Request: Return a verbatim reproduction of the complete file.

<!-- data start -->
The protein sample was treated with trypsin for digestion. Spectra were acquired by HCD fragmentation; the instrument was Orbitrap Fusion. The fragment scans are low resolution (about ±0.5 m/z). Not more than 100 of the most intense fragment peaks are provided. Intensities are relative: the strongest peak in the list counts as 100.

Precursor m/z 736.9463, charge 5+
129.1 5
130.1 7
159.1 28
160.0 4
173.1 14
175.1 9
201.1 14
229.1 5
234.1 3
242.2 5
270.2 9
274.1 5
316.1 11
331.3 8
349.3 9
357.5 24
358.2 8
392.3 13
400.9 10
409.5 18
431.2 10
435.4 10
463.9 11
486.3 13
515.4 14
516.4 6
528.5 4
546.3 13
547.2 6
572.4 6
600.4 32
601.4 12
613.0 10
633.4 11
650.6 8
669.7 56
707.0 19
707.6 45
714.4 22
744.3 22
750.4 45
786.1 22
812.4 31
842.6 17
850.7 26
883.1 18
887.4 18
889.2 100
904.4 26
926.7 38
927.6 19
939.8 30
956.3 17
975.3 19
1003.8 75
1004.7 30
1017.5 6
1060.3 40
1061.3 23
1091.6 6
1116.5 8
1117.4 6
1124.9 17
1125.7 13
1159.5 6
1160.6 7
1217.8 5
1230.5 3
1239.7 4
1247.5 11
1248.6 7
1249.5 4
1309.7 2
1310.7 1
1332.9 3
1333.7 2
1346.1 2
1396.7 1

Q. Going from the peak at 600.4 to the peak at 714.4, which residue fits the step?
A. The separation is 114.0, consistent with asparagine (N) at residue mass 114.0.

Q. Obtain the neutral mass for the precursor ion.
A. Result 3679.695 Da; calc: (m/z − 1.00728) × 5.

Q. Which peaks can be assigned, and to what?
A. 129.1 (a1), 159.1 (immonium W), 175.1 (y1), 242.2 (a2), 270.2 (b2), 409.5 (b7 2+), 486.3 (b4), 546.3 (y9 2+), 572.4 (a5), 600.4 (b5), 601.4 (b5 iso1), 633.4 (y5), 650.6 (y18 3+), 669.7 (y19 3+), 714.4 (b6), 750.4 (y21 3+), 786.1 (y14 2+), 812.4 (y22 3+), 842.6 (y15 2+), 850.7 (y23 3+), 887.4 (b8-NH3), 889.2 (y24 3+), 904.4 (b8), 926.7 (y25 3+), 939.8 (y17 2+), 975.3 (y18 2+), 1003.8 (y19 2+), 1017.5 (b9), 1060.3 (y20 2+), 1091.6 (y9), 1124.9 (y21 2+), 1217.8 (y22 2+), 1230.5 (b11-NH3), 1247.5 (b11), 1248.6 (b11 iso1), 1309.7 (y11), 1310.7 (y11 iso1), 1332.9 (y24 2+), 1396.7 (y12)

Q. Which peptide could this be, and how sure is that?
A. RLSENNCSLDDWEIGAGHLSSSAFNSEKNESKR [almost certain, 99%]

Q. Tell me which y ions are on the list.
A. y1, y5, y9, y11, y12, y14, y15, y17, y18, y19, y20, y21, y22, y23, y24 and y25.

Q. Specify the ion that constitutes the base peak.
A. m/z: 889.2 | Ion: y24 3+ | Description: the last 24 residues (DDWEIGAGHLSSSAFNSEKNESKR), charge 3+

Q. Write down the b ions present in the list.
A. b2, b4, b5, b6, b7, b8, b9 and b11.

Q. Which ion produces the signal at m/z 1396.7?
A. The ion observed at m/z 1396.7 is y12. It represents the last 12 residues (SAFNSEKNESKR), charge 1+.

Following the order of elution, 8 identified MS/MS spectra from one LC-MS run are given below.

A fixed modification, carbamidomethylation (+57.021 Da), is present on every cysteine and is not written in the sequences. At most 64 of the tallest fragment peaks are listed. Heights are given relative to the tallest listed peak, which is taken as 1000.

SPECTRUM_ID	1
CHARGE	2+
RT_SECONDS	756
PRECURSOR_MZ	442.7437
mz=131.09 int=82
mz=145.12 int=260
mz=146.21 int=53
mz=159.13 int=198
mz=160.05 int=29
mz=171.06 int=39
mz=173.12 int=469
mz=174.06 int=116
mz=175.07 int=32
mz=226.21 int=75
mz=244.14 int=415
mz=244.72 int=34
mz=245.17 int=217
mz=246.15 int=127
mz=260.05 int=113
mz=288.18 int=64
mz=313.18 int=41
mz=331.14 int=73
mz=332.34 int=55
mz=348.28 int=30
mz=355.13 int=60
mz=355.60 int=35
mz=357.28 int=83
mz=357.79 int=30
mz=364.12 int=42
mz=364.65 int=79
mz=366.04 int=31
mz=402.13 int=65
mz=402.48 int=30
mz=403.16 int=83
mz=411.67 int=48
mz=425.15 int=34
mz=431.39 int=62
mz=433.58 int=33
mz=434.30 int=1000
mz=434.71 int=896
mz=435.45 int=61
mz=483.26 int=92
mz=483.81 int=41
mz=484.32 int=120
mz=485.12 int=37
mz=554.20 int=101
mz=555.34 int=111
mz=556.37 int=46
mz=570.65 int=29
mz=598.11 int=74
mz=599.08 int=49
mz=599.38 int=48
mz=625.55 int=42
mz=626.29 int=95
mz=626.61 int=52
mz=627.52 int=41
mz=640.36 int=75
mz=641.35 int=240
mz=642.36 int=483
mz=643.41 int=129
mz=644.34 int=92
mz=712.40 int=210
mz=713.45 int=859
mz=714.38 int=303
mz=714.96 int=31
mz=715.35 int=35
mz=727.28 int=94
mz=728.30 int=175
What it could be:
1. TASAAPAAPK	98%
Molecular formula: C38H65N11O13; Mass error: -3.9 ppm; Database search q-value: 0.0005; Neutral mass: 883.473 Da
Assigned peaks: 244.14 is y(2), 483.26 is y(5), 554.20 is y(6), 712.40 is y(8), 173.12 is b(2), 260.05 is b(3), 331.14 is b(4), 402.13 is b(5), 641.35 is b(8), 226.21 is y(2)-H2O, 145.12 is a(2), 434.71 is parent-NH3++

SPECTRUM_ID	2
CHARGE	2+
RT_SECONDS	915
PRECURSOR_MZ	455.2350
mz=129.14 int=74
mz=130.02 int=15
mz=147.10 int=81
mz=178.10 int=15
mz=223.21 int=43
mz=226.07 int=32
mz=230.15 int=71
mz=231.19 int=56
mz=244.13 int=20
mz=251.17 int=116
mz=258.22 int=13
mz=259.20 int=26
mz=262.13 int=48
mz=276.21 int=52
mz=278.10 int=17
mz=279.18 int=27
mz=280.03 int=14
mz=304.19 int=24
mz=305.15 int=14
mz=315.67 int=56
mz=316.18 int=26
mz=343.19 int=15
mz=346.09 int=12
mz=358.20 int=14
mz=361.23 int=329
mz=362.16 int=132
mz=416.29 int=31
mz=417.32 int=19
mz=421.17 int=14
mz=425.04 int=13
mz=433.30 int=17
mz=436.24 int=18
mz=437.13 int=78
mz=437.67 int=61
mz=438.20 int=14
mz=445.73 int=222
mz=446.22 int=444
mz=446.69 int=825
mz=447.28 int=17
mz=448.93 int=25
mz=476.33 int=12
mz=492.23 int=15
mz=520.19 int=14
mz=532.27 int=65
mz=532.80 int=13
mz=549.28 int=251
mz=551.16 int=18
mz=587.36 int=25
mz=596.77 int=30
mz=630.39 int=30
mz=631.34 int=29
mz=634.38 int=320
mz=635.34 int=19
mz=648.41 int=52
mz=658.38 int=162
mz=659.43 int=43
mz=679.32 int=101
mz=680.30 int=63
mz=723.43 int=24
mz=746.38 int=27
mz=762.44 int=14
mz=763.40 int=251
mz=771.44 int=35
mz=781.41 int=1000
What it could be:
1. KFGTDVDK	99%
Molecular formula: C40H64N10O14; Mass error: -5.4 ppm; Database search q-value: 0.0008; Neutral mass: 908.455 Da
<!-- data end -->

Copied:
The protein sample was treated with trypsin for digestion. Spectra were acquired by HCD fragmentation; the instrument was Orbitrap Fusion. The fragment scans are low resolution (about ±0.5 m/z). Not more than 100 of the most intense fragment peaks are provided. Intensities are relative: the strongest peak in the list counts as 100.

Precursor m/z 736.9463, charge 5+
129.1 5
130.1 7
159.1 28
160.0 4
173.1 14
175.1 9
201.1 14
229.1 5
234.1 3
242.2 5
270.2 9
274.1 5
316.1 11
331.3 8
349.3 9
357.5 24
358.2 8
392.3 13
400.9 10
409.5 18
431.2 10
435.4 10
463.9 11
486.3 13
515.4 14
516.4 6
528.5 4
546.3 13
547.2 6
572.4 6
600.4 32
601.4 12
613.0 10
633.4 11
650.6 8
669.7 56
707.0 19
707.6 45
714.4 22
744.3 22
750.4 45
786.1 22
812.4 31
842.6 17
850.7 26
883.1 18
887.4 18
889.2 100
904.4 26
926.7 38
927.6 19
939.8 30
956.3 17
975.3 19
1003.8 75
1004.7 30
1017.5 6
1060.3 40
1061.3 23
1091.6 6
1116.5 8
1117.4 6
1124.9 17
1125.7 13
1159.5 6
1160.6 7
1217.8 5
1230.5 3
1239.7 4
1247.5 11
1248.6 7
1249.5 4
1309.7 2
1310.7 1
1332.9 3
1333.7 2
1346.1 2
1396.7 1

Q. Going from the peak at 600.4 to the peak at 714.4, which residue fits the step?
A. The separation is 114.0, consistent with asparagine (N) at residue mass 114.0.

Q. Obtain the neutral mass for the precursor ion.
A. Result 3679.695 Da; calc: (m/z − 1.00728) × 5.

Q. Which peaks can be assigned, and to what?
A. 129.1 (a1), 159.1 (immonium W), 175.1 (y1), 242.2 (a2), 270.2 (b2), 409.5 (b7 2+), 486.3 (b4), 546.3 (y9 2+), 572.4 (a5), 600.4 (b5), 601.4 (b5 iso1), 633.4 (y5), 650.6 (y18 3+), 669.7 (y19 3+), 714.4 (b6), 750.4 (y21 3+), 786.1 (y14 2+), 812.4 (y22 3+), 842.6 (y15 2+), 850.7 (y23 3+), 887.4 (b8-NH3), 889.2 (y24 3+), 904.4 (b8), 926.7 (y25 3+), 939.8 (y17 2+), 975.3 (y18 2+), 1003.8 (y19 2+), 1017.5 (b9), 1060.3 (y20 2+), 1091.6 (y9), 1124.9 (y21 2+), 1217.8 (y22 2+), 1230.5 (b11-NH3), 1247.5 (b11), 1248.6 (b11 iso1), 1309.7 (y11), 1310.7 (y11 iso1), 1332.9 (y24 2+), 1396.7 (y12)

Q. Which peptide could this be, and how sure is that?
A. RLSENNCSLDDWEIGAGHLSSSAFNSEKNESKR [almost certain, 99%]

Q. Tell me which y ions are on the list.
A. y1, y5, y9, y11, y12, y14, y15, y17, y18, y19, y20, y21, y22, y23, y24 and y25.

Q. Specify the ion that constitutes the base peak.
A. m/z: 889.2 | Ion: y24 3+ | Description: the last 24 residues (DDWEIGAGHLSSSAFNSEKNESKR), charge 3+

Q. Write down the b ions present in the list.
A. b2, b4, b5, b6, b7, b8, b9 and b11.

Q. Which ion produces the signal at m/z 1396.7?
A. The ion observed at m/z 1396.7 is y12. It represents the last 12 residues (SAFNSEKNESKR), charge 1+.

Following the order of elution, 8 identified MS/MS spectra from one LC-MS run are given below.

A fixed modification, carbamidomethylation (+57.021 Da), is present on every cysteine and is not written in the sequences. At most 64 of the tallest fragment peaks are listed. Heights are given relative to the tallest listed peak, which is taken as 1000.

SPECTRUM_ID	1
CHARGE	2+
RT_SECONDS	756
PRECURSOR_MZ	442.7437
mz=131.09 int=82
mz=145.12 int=260
mz=146.21 int=53
mz=159.13 int=198
mz=160.05 int=29
mz=171.06 int=39
mz=173.12 int=469
mz=174.06 int=116
mz=175.07 int=32
mz=226.21 int=75
mz=244.14 int=415
mz=244.72 int=34
mz=245.17 int=217
mz=246.15 int=127
mz=260.05 int=113
mz=288.18 int=64
mz=313.18 int=41
mz=331.14 int=73
mz=332.34 int=55
mz=348.28 int=30
mz=355.13 int=60
mz=355.60 int=35
mz=357.28 int=83
mz=357.79 int=30
mz=364.12 int=42
mz=364.65 int=79
mz=366.04 int=31
mz=402.13 int=65
mz=402.48 int=30
mz=403.16 int=83
mz=411.67 int=48
mz=425.15 int=34
mz=431.39 int=62
mz=433.58 int=33
mz=434.30 int=1000
mz=434.71 int=896
mz=435.45 int=61
mz=483.26 int=92
mz=483.81 int=41
mz=484.32 int=120
mz=485.12 int=37
mz=554.20 int=101
mz=555.34 int=111
mz=556.37 int=46
mz=570.65 int=29
mz=598.11 int=74
mz=599.08 int=49
mz=599.38 int=48
mz=625.55 int=42
mz=626.29 int=95
mz=626.61 int=52
mz=627.52 int=41
mz=640.36 int=75
mz=641.35 int=240
mz=642.36 int=483
mz=643.41 int=129
mz=644.34 int=92
mz=712.40 int=210
mz=713.45 int=859
mz=714.38 int=303
mz=714.96 int=31
mz=715.35 int=35
mz=727.28 int=94
mz=728.30 int=175
What it could be:
1. TASAAPAAPK	98%
Molecular formula: C38H65N11O13; Mass error: -3.9 ppm; Database search q-value: 0.0005; Neutral mass: 883.473 Da
Assigned peaks: 244.14 is y(2), 483.26 is y(5), 554.20 is y(6), 712.40 is y(8), 173.12 is b(2), 260.05 is b(3), 331.14 is b(4), 402.13 is b(5), 641.35 is b(8), 226.21 is y(2)-H2O, 145.12 is a(2), 434.71 is parent-NH3++

SPECTRUM_ID	2
CHARGE	2+
RT_SECONDS	915
PRECURSOR_MZ	455.2350
mz=129.14 int=74
mz=130.02 int=15
mz=147.10 int=81
mz=178.10 int=15
mz=223.21 int=43
mz=226.07 int=32
mz=230.15 int=71
mz=231.19 int=56
mz=244.13 int=20
mz=251.17 int=116
mz=258.22 int=13
mz=259.20 int=26
mz=262.13 int=48
mz=276.21 int=52
mz=278.10 int=17
mz=279.18 int=27
mz=280.03 int=14
mz=304.19 int=24
mz=305.15 int=14
mz=315.67 int=56
mz=316.18 int=26
mz=343.19 int=15
mz=346.09 int=12
mz=358.20 int=14
mz=361.23 int=329
mz=362.16 int=132
mz=416.29 int=31
mz=417.32 int=19
mz=421.17 int=14
mz=425.04 int=13
mz=433.30 int=17
mz=436.24 int=18
mz=437.13 int=78
mz=437.67 int=61
mz=438.20 int=14
mz=445.73 int=222
mz=446.22 int=444
mz=446.69 int=825
mz=447.28 int=17
mz=448.93 int=25
mz=476.33 int=12
mz=492.23 int=15
mz=520.19 int=14
mz=532.27 int=65
mz=532.80 int=13
mz=549.28 int=251
mz=551.16 int=18
mz=587.36 int=25
mz=596.77 int=30
mz=630.39 int=30
mz=631.34 int=29
mz=634.38 int=320
mz=635.34 int=19
mz=648.41 int=52
mz=658.38 int=162
mz=659.43 int=43
mz=679.32 int=101
mz=680.30 int=63
mz=723.43 int=24
mz=746.38 int=27
mz=762.44 int=14
mz=763.40 int=251
mz=771.44 int=35
mz=781.41 int=1000
What it could be:
1. KFGTDVDK	99%
Molecular formula: C40H64N10O14; Mass error: -5.4 ppm; Database search q-value: 0.0008; Neutral mass: 908.455 Da